In a blog post on Source dissecting his team’s approach to picture-driven content, NPR senior interaction designer Wes Lindamood categorizes pieces like Demolished as “sequential visual stories” and acknowledges Fish as a source of inspiration (along with the work of Scott McCloud and Frank Chimero).
He goes on to provide one of the best descriptions of the medium I’ve ever read:
“Sequential visual stories are self-paced experiences controlled through a minimal interface. Like a slideshow, ideas in sequential visual stories are presented in a linear and visual way — but unlike a slideshow, which treats the image as the dominant element, sequential visual stories mix multiple forms of media. A key advantage of this format is that it can direct a user’s focus in a way that will have editorial impact, without taking control away from users over the speed in which they experience the story. Through revealing moments over a sequence of screens, we can emphasize key ideas, offer surprise and juxtaposition. And because users have control over the amount of time the spend on each screen, they can linger on images and ideas that are most important to them.”
I can’t speak for the other outlets and companies experimenting with this medium, but at Newsbound we’ve still struggled with the “new grammar” that Sloan referred to back in 2012. While working on a stack, we sometimes refer to the atomic unit as a “frame,” other times as a “slide,” other times as a “click.” Lindamood apparently calls them “screens.” Before Betaworks shut down Tapestry (which allowed anyone to create a Fish-esque tap essay), they used the term “page.” And Sloan has called them “cards.”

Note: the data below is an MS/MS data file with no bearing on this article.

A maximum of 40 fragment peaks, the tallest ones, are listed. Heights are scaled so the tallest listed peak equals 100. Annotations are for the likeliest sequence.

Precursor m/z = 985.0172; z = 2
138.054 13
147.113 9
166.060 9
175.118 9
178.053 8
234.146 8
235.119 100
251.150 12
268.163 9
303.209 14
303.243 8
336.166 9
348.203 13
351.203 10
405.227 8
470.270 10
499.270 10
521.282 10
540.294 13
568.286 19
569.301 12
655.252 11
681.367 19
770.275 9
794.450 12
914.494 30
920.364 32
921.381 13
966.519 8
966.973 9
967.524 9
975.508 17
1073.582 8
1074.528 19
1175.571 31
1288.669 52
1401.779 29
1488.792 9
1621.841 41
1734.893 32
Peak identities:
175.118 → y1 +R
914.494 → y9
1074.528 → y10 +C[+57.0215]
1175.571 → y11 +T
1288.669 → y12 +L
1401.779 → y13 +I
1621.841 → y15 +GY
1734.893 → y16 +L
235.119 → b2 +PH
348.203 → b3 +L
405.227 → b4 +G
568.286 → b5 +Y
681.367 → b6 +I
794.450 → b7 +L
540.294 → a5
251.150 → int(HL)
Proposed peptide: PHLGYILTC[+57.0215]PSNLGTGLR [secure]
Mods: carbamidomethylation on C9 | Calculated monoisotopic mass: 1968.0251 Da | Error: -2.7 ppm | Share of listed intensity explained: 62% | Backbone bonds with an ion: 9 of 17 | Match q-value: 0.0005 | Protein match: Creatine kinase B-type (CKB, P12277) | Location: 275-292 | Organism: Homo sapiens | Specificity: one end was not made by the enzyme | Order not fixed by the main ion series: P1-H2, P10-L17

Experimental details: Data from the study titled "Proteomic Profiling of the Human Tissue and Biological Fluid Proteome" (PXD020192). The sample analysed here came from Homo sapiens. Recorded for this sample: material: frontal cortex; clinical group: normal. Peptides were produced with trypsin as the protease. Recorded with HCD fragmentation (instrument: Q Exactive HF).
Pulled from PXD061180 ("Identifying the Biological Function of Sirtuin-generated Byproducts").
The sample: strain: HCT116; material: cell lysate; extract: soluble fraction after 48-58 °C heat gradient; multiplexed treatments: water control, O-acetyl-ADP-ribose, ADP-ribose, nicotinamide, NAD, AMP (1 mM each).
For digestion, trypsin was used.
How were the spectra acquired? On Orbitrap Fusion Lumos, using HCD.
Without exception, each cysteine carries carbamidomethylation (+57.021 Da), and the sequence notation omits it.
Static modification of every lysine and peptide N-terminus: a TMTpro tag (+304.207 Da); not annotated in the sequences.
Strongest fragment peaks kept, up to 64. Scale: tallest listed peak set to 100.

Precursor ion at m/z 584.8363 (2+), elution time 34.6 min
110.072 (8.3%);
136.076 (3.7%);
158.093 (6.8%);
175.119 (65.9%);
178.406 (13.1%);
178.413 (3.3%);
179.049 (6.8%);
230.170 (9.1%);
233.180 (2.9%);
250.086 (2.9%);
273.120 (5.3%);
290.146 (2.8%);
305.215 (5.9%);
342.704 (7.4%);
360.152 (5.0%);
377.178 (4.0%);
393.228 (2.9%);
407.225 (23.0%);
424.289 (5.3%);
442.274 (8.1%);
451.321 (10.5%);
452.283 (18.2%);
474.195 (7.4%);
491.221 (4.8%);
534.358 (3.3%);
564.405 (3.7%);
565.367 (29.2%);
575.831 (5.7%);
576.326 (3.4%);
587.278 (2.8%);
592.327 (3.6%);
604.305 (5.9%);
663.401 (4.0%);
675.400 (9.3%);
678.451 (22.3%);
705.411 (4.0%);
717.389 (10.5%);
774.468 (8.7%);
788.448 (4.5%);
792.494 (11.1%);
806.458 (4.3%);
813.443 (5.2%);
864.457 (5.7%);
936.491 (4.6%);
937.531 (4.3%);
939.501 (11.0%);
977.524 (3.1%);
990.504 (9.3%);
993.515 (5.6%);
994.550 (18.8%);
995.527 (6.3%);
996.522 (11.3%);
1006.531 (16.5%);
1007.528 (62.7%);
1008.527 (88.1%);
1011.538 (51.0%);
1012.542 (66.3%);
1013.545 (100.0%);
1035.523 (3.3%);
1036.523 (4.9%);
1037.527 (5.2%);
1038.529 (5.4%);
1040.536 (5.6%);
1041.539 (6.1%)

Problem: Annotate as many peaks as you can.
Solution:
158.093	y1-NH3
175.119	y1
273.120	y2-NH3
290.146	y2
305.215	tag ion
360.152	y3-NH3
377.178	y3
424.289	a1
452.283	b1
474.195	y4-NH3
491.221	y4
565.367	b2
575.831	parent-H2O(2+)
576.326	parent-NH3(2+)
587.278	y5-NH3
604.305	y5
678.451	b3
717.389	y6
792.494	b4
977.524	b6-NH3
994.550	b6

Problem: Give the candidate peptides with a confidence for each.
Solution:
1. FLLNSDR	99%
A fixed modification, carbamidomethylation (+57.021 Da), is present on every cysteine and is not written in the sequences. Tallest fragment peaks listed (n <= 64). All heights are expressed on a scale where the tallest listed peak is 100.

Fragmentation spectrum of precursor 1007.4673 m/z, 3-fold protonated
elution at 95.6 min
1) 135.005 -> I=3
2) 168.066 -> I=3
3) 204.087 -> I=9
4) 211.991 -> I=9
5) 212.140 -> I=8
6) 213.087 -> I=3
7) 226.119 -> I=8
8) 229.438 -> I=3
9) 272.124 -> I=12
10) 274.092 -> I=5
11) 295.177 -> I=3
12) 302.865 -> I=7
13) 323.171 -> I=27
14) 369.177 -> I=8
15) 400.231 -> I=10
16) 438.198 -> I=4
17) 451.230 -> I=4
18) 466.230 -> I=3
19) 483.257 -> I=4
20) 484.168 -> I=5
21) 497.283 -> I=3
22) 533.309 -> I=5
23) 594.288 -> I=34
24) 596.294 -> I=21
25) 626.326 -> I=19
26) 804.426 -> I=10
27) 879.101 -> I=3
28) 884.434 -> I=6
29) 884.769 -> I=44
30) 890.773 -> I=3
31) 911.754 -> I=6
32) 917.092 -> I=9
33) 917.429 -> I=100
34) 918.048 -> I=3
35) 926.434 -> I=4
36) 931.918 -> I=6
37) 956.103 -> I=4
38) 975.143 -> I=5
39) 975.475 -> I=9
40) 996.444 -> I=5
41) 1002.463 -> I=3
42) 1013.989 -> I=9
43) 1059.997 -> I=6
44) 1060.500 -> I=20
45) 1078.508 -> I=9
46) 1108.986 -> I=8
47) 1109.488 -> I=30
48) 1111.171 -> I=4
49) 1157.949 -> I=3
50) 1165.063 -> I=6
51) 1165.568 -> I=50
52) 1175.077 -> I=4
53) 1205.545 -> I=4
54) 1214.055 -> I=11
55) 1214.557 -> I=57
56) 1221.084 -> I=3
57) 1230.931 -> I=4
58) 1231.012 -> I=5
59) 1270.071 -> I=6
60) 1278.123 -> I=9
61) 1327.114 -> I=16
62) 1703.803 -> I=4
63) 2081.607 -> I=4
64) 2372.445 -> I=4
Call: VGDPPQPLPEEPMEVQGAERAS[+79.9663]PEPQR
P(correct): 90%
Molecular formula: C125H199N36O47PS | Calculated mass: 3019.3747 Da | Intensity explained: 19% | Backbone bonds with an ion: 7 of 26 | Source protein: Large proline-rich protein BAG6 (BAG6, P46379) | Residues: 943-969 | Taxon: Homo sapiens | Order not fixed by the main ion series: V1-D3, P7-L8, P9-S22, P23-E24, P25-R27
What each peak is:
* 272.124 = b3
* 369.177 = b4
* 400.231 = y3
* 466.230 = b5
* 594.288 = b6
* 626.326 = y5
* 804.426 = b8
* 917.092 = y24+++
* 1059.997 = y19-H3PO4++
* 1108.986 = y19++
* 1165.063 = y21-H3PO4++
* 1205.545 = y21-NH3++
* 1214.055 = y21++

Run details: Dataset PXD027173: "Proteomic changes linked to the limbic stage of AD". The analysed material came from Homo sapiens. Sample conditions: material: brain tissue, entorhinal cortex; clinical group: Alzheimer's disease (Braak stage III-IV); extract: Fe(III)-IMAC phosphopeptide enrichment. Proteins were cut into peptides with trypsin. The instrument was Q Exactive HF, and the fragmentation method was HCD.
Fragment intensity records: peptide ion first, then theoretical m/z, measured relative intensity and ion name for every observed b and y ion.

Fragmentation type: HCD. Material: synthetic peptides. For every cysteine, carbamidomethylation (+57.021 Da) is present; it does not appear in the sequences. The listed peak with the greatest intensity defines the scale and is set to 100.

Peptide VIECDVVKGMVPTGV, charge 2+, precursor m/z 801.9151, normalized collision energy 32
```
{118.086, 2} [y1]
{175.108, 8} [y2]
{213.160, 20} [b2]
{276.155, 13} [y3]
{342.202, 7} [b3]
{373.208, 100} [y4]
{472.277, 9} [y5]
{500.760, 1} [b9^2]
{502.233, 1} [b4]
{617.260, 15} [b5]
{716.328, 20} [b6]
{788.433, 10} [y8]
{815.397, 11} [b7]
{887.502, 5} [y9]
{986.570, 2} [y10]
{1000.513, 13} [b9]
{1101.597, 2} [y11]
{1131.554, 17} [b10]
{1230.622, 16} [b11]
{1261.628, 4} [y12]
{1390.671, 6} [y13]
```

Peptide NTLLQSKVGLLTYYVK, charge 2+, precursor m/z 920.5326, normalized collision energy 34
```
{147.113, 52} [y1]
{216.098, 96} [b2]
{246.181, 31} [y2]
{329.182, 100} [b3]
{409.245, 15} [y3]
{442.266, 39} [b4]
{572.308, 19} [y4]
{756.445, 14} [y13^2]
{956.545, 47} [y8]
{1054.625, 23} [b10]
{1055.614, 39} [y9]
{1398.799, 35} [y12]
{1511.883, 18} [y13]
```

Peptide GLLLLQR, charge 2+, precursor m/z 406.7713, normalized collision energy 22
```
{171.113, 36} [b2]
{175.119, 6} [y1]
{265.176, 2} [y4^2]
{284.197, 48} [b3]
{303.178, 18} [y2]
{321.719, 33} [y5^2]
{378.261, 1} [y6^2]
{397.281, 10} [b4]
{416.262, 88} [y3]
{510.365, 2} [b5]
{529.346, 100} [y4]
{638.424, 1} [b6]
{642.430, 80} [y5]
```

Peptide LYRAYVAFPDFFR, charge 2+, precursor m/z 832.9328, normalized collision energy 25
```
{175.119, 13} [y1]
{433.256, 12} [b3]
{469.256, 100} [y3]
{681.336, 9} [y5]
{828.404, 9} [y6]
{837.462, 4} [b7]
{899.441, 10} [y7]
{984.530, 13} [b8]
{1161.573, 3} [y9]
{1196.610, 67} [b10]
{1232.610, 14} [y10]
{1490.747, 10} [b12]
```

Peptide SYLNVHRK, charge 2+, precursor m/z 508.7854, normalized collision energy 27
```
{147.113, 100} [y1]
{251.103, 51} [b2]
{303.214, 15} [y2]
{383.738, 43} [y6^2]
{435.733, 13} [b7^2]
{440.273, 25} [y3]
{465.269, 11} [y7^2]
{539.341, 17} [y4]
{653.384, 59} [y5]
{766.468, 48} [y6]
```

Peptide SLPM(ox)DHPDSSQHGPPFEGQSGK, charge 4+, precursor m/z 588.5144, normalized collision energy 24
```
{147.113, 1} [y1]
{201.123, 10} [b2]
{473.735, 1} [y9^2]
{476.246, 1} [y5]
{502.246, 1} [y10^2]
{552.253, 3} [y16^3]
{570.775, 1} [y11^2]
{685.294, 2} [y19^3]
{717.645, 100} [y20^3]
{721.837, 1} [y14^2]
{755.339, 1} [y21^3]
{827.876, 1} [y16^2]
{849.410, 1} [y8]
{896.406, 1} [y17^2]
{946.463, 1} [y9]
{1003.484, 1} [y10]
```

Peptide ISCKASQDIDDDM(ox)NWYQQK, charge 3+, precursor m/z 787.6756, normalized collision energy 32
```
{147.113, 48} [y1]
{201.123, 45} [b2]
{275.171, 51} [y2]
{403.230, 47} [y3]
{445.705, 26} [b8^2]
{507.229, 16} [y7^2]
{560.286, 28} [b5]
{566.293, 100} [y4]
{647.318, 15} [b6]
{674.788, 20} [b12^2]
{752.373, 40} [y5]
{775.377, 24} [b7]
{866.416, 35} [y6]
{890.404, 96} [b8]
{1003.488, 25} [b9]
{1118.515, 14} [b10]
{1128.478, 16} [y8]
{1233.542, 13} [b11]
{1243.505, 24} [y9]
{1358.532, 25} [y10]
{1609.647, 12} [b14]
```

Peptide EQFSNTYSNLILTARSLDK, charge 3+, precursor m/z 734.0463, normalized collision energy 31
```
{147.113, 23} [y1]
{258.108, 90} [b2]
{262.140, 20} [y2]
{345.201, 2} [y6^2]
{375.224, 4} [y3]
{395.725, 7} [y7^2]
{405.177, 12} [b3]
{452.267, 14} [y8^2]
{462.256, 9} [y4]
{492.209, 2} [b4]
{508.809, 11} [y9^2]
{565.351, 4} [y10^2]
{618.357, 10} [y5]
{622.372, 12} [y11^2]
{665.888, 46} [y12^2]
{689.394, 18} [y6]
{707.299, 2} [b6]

When it comes to the broader label, we’ve noticed that “stack” doesn’t always … stick. Just look at the wide-ranging terms our readers use to describe our content:
Take a peek at the tweets emanating out from one of NPR’s sequential visual stories and you’ll see something similar happening, with references to “presentations,” “slide decks,” “slideshows,” etc.
Is this actually a problem?
I don’t know. I go back and forth on this question.
On the one hand, I believe this a powerful medium for all the reasons (and more) that Lindamood and Sloan lay out. I know there are certain subjects and certain readers for whom it is the ideal platform. I want to see it become as pervasive and familiar as the video or the infographic. And perhaps — perhaps! — if we had a common shorthand for this style of storytelling, adoption would spread faster.
On the other hand, I’m not sure you can force such a thing, no matter how hard you try.
Still, I’m interested to hear from the other writers, designers and developers experimenting in these waters or contemplating it. If the term “slideshow” were prohibited, how would you describe this medium to your boss, your loved ones, complete strangers? Leave a response below or email me at josh (at) newsbound (dot) com.
And if anyone has more examples of recently-published stories that fall into this bucket, please send them along (I’ll then update this post with a longer list).